Very good post, and great information. I provided the "what not to do" scenario yesterday. Namely, where you look determines where your bike is going to go. Going into curves, I make a point of "looking through the turn" to make sure my bike goes where I want it to go, and not fixating on where I can potentially go off the road.

Being the observed New Year holiday, and with beautiful sunny skies and nobody on the road, I took the rare opportunity to ride somewhere other than my office. Went through Palos Verdes, along the coast with some gorgeous views. If anyone is familiar with the area, coming back through San Pedro, and over the two big bridges in the L.A. harbor. Curving around to the freeway, I caught a terrific view across the harbor of the Queen Mary and a large cruise ship docked next to it. Looked at it just a bit too long, as when I looked back at the curving road, I found myself going straight, in the direction I was looking.

No huge problem, as the road was wide enough and no other traffic was around, so I corrected without any drama, but it was a good reminder not to fixate your eyes on something, particularly that isn't your intended path of travel!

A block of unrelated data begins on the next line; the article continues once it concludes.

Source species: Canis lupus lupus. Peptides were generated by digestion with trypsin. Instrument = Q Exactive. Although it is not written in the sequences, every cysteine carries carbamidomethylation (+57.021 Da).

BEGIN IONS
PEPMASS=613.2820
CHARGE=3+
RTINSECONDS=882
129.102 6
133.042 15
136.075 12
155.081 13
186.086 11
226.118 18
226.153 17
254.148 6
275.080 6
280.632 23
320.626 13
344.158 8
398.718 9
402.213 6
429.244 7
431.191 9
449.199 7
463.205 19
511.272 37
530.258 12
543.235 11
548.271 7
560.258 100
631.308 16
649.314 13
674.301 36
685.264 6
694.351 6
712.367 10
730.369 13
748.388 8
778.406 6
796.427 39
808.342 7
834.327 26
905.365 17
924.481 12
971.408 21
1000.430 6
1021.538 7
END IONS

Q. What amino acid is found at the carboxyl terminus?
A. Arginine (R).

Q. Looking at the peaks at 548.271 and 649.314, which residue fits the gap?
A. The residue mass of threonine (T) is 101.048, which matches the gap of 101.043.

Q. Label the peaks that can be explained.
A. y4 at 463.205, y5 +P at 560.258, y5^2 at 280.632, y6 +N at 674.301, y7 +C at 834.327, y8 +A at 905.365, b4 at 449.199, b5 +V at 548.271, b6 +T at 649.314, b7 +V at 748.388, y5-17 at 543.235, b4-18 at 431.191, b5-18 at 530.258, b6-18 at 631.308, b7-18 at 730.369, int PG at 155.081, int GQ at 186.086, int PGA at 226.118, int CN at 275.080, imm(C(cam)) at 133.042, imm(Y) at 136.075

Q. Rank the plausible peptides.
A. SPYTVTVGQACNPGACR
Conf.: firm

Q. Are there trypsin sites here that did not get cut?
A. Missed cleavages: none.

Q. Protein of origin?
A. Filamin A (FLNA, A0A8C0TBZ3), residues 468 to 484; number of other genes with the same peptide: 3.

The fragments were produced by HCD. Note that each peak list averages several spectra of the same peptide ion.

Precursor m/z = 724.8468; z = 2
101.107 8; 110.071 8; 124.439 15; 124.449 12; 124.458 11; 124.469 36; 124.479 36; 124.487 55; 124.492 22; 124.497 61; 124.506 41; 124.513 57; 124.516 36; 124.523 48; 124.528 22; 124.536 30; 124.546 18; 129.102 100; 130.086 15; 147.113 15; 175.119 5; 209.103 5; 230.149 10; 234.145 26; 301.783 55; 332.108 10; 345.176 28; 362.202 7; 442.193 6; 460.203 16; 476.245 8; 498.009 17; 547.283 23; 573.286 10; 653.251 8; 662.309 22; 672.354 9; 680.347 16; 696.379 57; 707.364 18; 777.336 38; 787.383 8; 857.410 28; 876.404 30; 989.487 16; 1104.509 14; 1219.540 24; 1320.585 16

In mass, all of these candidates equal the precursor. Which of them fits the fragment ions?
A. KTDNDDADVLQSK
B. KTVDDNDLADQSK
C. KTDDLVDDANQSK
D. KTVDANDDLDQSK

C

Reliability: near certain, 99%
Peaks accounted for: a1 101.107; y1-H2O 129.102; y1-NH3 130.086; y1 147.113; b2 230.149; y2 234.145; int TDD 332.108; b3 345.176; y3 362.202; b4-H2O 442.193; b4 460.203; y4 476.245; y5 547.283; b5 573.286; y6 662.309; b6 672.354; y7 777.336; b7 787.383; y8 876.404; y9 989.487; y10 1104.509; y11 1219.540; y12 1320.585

Work to ride, Ride to work
Honda VTX 1300R & 750 Nighthawk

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el SID
merely a man equipped with a bag a seedless grapes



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   Posted 1/3/2012 3:02 PM (GMT -7)    Quote This PostAlert An Admin About This Post.
Kinda worked with my boys on this this last weekend at the cottage. I had them suit up and take my dads sport utility quad out and learn the ways of riding in the dark. Its funny, they picked up on it instantly. Owen even mentioned how hard it was to turn cause he couldnt see. And that he was reliant on his knowledge of the trail to make certain turns. Also Colin said he couldnt believe how much he needed to slow down just to be able to react and see exactly where he was going. We started talking about things like scanning the ground looking for fresh tracks, scanning the landscape looking for crazed kamakazie wildlife. All situational awareness things, just more trail oriented. But good lessons for the youngsters nontheless.
I have always found that from my days on scoots till now,if I get cut off or not seen by a driver its partly my fault, if Im really honest with myself. Learning the different intricacies of how to make yourself seen is difficult. Its not something you want to get wrong often. Obviously there are certain people who wont see you,cause they are self absorbed into texting make up or whatever, so detecting them and avoiding them is a whole new deal all on its own. Great topic Andy.